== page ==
dence; such matters are for finder of fact). Given the opinions
of Hartmann and Abel, the record contained sufficient evidence
for the district court to conclude that Stack was not legally
insane at the time of Bauermeister’s murder. Stack’s assertion
to the contrary lacks merit.
                     3. Excessive Sentences
   Lastly, Stack contends that his sentences were excessive.
He does not and cannot dispute that he was sentenced within
statutory limits. Instead, Stack argues that the sentences do not
fit the crime or him as an offender. He points out that given
his age, he will effectively have no opportunity for parole for
crimes that he characterizes as not especially depraved and
heinous. He also cites his limited criminal record and his poor
health as mitigating factors. We are not persuaded.
   [10-12] Where a sentence imposed within the statutory limits
is alleged on appeal to be excessive, the appellate court must
determine whether a sentencing court abused its discretion in
considering and applying the relevant factors as well as any
applicable legal principles in determining the sentence to be
imposed. State v. Price, 306 Neb. 38, 944 N.W.2d 279 (2020).
In determining a sentence to be imposed, relevant factors cus-
tomarily considered and applied are the defendant’s (1) age, (2)
mentality, (3) education and experience, (4) social and cultural
background, (5) past criminal record or record of law-abiding
conduct, and (6) motivation for the offense, as well as (7) the
nature of the offense and (8) the amount of violence involved
in the commission of the crime. Id. The appropriateness of a
sentence is necessarily a subjective judgment and includes the
sentencing judge’s observation of the defendant’s demeanor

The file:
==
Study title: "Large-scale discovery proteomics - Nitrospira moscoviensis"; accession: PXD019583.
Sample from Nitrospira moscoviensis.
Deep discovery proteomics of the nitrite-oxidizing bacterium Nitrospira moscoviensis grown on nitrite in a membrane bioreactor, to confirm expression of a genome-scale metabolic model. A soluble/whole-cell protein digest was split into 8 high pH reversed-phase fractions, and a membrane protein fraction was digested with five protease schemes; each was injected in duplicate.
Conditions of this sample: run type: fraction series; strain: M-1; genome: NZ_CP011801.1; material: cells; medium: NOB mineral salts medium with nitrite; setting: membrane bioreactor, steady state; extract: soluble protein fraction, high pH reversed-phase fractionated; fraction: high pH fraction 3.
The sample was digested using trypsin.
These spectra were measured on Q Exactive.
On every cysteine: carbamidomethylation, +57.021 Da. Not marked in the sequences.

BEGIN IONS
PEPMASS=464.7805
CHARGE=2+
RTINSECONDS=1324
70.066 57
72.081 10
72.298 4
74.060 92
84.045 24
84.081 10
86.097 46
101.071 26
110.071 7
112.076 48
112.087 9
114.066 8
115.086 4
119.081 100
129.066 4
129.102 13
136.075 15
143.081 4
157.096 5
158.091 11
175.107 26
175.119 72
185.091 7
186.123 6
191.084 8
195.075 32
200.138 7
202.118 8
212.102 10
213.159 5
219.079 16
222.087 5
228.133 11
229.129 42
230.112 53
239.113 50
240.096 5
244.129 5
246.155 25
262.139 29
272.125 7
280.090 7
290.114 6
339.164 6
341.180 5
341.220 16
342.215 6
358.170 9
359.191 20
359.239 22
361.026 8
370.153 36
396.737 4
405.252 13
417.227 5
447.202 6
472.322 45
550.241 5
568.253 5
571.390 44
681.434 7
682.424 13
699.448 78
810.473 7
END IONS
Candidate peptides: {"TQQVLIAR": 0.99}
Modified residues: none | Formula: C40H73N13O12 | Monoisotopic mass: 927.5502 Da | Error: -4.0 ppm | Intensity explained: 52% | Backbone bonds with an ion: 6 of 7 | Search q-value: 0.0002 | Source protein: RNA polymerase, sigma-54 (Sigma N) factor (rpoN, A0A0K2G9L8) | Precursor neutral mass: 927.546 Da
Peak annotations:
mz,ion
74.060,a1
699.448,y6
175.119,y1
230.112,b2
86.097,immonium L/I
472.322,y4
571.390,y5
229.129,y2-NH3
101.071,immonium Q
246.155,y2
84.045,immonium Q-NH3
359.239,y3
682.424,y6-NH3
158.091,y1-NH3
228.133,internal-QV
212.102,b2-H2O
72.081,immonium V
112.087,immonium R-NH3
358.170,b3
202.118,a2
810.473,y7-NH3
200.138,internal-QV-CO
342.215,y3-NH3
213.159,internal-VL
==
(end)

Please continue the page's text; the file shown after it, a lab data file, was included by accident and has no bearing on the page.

- 794 -
         Nebraska Supreme Court Advance Sheets
                  307 Nebraska Reports
                        STATE v. STACK
                       Cite as 307 Neb. 773

and attitude and all the facts and circumstances ­surrounding
the defendant’s life. Id.
    According to the record, the district court considered
the familiar factors above, along with other information in
the presentence investigation report and evidence received at
the sentencing hearing. Thus, it took into account the factors
Stack says justified a lesser penalty along with other factors.
Those other factors included the particularly violent nature
of Bauermeister’s murder and the circumstances surrounding
it. Based on the record in this case and the relevant consid-
erations, we conclude that the district court did not abuse its
discretion in sentencing Stack.
                     V. CONCLUSION
  Finding no merit to the errors assigned and argued by Stack,
we affirm.
                                                  Affirmed.
Share Review:
Yes it is. Based on the user review published on NO-SCAM.com, it is strongly advised to avoid State v. Stack in any dealing and transaction.
Not really. In spite of the review published here, there has been no response from State v. Stack. Lack of accountability is a major factor in determining trust.
Because unlike No-Scam.com, other websites get paid to remove negative reviews and replace them with fake positive ones.
State v. Stack is rated 1 out of 5 based on the reviews submitted by our users and is marked as POOR.
Never trust websites which offer a shady ‘advocacy package’ to businesses. Search for relevant reviews on Ripoff Report and Pissed Consumer to see more unbiased reviews.
The above review and comments against State v. Stack were submitted by NO-SCAM.com user(s) and have been published as-is. NO-SCAM.com does not edit, alter or remove content published by it’s users. There’s no amount of money a business can pay to manipulate their reviews or complaints and NO-SCAM.com will NOT entertain any request to remove the review on State v. Stack at any cost whatsoever.
>